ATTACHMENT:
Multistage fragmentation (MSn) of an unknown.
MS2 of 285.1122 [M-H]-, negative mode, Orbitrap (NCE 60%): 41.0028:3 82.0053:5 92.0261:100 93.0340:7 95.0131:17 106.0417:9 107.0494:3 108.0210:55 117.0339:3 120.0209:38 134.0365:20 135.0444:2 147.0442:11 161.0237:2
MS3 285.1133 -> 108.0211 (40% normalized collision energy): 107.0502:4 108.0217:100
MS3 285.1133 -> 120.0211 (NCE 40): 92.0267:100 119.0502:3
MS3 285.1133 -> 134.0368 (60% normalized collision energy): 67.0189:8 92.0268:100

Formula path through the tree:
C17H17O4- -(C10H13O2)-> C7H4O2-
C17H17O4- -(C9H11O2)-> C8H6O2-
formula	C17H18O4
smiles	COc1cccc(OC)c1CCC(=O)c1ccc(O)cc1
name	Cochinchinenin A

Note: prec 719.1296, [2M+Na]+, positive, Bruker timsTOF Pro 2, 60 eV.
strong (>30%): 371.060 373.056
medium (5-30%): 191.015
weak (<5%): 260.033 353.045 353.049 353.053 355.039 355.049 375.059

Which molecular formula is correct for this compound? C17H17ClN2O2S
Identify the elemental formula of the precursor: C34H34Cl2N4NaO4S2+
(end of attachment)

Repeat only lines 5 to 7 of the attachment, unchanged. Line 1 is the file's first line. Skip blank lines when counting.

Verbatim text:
MS3 285.1133 -> 134.0368 (60% normalized collision energy): 67.0189:8 92.0268:100

Formula path through the tree:
C17H17O4- -(C10H13O2)-> C7H4O2-